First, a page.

My Meals in a Week


My Meals in a Week


I get a lot of questions on my website, and unfortunately I do not have the time to answer many of them. I also get a lot of questions from my friends and family, and have no choice but to answer these… One of the most common questions I get from both seems to be:

“What do you eat in a week?”

Looking back I often talk about the foods I eat, yet for some reason I have been pushing off this answer for years.

So, I am finally providing my response: my meals for the week. While my foods consumed vary widely depending on the time of year, the week, my work schedule, my exercise habits, and my mood, the past week should provide a general idea of what I eat.

Breakfast: Bone broth made from 100% grass-fed marrow bones, spinach, bok choy, pepper, sea salt, kim chi on top, green tea
Lunch: Organic nitrate-free pork sausage, broccoli cooked in avocado oil, salt, pepper
Dinner: Octopus, olive oil, lemon juice, dark chocolate, glass of Super Tuscan
Breakfast: Earl grey tea
Lunch: Wild salmon cooked in grass-fed butter, bed of spinach, olive oil
Dinner: Organic sweet potatoes cooked in coconut oil, grass-fed butter, salt, cinnamon, broccoli, raw fontina cheese, glass of Bordeaux
Breakfast: Bone broth and tea
Lunch: Cod cooked in grass-fed butter, broccolini, salt pepper, olive oil, lemon
Dinner: Duck breast, Brussels sprouts cooked in grass-fed butter, salt, pepper, glass of Bordeaux
Breakfast: Pastured eggs, spinach, 100% grass-fed raw cheese, salt, pepper
Post-workout: Whey protein, branched-chain amino acids, white rice, and butter
Lunch: Paleo Bread (Health Winner of 2015)
Dinner: Squid cooked in avocado oil, salt, pepper, spinach, beets cooked in butter, glass of Cahors
Breakfast: Bone broth and coffee
Lunch: Wild shrimp cooked in grass-fed butter, asparagus, salt pepper, olive oil, kale cooked in olive oil
Dinner: Duck heart, Brussels sprouts cooked in grass-fed butter, salt, pepper, glass of Barolo (fancy date night)
Breakfast: tea
Lunch: Paleo Bread
Dinner: Ahi tuna, seaweed salad, spinach salad with olive oil, blueberries and blackberries, glass of Cahors
Breakfast: tea and Paleo Bread
Lunch: none
Dinner: 100% grass-fed rib eye cooked in ghee, salt, pepper, beets cooked in butter, raw manchego cheese, 85% dark chocolate, glass of Cahors


Squid and beet salad - one of my favorites

Squid and beet salad – one of my favorites – with Cahors, another one of my favorites.


The Takeaways

While the exact foods that I eat may vary, the general theme stays consistent. Processed foods make little to no contribution to my diet and are more of a rarity. Nearly all of the food that I consume was alive at some point and require cooking. Few foods are “instant.” In the case of kimchi, it is still very alive… Cooking is like mediation for me. Oftentimes I listen to music or podcasts while cooking, unless I am cooking with others and then we have good conversations.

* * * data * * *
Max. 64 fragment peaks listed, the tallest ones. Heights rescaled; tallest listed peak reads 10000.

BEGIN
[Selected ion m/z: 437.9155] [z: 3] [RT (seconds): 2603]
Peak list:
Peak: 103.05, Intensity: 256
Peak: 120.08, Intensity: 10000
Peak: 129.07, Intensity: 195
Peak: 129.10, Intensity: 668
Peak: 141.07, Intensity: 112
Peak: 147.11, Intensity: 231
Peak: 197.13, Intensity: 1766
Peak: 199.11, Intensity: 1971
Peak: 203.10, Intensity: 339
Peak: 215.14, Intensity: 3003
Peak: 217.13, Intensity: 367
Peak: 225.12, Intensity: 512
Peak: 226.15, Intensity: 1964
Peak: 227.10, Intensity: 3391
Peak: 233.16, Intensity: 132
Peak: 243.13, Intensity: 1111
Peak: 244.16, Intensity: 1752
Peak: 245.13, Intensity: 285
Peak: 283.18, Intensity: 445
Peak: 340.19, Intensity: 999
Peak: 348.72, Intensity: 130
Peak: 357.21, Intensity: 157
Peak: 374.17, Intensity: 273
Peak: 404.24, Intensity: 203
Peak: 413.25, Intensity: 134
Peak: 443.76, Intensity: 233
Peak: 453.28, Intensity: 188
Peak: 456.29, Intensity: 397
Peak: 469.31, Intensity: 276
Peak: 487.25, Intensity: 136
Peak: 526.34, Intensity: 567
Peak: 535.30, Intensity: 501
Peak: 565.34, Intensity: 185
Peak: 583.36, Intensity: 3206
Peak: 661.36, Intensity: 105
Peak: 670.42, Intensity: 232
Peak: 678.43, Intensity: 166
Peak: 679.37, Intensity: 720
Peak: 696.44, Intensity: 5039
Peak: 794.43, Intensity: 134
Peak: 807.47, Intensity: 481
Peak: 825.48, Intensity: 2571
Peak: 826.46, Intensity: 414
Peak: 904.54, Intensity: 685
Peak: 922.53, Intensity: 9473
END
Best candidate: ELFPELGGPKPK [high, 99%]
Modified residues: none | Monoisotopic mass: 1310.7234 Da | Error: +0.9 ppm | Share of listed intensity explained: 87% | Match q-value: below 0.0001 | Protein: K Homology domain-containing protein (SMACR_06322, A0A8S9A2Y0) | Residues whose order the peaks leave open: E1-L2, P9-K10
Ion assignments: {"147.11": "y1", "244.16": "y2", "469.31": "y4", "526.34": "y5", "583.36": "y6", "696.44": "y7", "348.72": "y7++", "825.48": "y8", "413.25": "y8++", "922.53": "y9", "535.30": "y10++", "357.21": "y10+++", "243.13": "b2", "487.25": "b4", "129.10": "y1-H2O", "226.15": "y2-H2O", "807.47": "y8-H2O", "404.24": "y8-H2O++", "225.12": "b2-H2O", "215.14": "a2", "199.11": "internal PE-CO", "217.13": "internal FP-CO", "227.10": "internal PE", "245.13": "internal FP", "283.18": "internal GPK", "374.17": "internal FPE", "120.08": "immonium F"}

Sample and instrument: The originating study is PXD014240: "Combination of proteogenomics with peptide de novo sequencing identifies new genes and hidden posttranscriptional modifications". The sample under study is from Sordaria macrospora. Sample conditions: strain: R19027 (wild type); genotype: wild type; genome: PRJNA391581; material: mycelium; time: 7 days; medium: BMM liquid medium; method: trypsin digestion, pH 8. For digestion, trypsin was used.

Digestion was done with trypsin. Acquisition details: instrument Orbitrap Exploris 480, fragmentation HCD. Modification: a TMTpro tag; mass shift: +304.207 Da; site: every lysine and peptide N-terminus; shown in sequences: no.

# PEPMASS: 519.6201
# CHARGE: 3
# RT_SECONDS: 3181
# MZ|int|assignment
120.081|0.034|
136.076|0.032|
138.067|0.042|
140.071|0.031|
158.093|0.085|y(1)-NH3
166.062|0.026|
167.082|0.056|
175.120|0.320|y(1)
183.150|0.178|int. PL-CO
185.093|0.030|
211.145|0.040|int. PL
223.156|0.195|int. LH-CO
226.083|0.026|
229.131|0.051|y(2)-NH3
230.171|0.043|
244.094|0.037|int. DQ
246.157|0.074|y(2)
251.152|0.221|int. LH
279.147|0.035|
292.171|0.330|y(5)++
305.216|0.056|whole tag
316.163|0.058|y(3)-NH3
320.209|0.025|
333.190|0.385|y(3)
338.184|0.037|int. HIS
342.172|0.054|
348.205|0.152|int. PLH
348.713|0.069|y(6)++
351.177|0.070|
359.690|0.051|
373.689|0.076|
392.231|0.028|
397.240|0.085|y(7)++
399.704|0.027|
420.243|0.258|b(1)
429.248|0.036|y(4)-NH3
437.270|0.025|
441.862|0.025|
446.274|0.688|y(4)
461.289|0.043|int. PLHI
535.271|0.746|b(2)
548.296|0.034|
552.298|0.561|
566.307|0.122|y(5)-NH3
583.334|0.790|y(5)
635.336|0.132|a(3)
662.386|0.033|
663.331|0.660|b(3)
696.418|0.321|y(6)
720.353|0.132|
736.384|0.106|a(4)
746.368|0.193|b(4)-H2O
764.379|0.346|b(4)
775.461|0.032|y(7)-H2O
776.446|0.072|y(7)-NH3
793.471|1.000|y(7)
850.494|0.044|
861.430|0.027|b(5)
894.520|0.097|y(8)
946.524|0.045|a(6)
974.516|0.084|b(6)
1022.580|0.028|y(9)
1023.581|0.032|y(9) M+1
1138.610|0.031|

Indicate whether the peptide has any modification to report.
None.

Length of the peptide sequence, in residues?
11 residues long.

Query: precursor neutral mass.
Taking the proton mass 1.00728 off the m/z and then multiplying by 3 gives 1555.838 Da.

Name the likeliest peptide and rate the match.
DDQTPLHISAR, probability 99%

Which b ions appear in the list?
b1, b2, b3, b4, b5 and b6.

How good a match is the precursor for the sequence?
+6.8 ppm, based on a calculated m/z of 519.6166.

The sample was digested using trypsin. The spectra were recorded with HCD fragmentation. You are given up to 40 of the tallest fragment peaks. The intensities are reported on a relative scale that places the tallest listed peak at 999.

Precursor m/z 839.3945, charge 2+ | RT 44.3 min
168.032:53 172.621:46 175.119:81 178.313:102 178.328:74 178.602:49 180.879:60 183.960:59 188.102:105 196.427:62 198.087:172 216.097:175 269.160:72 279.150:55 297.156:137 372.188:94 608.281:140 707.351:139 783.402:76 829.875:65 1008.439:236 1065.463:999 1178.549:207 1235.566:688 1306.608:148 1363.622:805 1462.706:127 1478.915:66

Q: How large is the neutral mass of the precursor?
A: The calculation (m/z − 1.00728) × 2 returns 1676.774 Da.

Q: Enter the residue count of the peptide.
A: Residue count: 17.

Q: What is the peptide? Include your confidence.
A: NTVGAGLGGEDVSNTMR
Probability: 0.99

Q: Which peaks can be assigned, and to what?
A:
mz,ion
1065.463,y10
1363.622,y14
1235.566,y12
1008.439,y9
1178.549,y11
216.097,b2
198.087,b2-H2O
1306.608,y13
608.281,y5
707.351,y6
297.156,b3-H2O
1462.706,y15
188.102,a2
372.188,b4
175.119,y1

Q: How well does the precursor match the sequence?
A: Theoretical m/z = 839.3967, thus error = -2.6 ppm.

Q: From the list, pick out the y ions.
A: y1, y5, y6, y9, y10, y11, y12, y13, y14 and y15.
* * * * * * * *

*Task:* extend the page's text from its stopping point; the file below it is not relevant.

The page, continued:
I cook with fats and high-quality oils, avoiding vegetable oils. I tolerate cheese just fine, and include this as a raw and ideally grass-fed source. This is often a treat for me, as is red wine and dark chocolate (with the goal of higher fat, higher fiber, lower sugar, and ideally 85% or more dark). I rarely drink anything besides water, coffee, and wine.


  1. The Quality of Food

As I have discussed in the past, I generally aim for the highest quality of food sources. My red meat sources are 100% grass-fed without grains or antibiotics. My eggs come from chickens that are not caged, roam the pasture (i.e. pastured chickens), and eat their normal diet of bugs. The nutritional profile of these animals is very different from caged animals fed an abnormal diet. These types of animals are under much less stress as well, thus less inflammatory hormones and chemicals are found in their meat.1,2


  1. The Vegetables

The vegetable portions are massively large. The asparagus that I include in my lunch is an entire bushel, and the broccoli if often three stalks and the heads. I am not sure if this if considered “plant-based” or not (but then again nobody really seems to know what a “plant-based” diet actually is). The vegetables are also often cooked in a healthy fat or garnished with olive oil.


  1. Carbohydrates are a Moving Target

The things that change the most drastically with my diet are fruit, sweet potatoes, rice, nuts, and breakfast. My fruits and starches, which are my personal sources of heavy carbohydrates, vary widely based on the season and my activity levels as well as any desire to lose or gain weight. While I rarely increase my carbs in an attempt to gain weight, I will come down on carbs if I purposefully want to hit ketosis more often or lose weight. Outside of work, in the summer I am usually doing something active outside. As a result, I eat more fruit and more seasonal fruit. In the winter, I tend to eat less carbohydrates. This causes my appetite to decrease and therefore in the winter I eat significantly less food overall.


  1. Don’t Go Nuts on Nuts

I seem to eat more nuts in the summertime. These usually consist of roasted and salted almonds or raw macadamia nuts. These are usually consumed to increase my calories as I am more active in the summer. During the winter, my appetite drops and I seem to turn to these less.


  1. Time to Fast

In regards to skipping meals, I generally fast Friday night to Saturday lunch or early dinner and repeat on Sunday. I usually do have a cup of coffee on Saturday and Sunday morning, so by the book that does break up my fast. During the summer, my appetite is quite high, likely secondarily to my increased activity level. I have a lot of difficulty doing morning fasts during the work week. In the winter, I fast much more frequently throughout the week by skipping breakfast.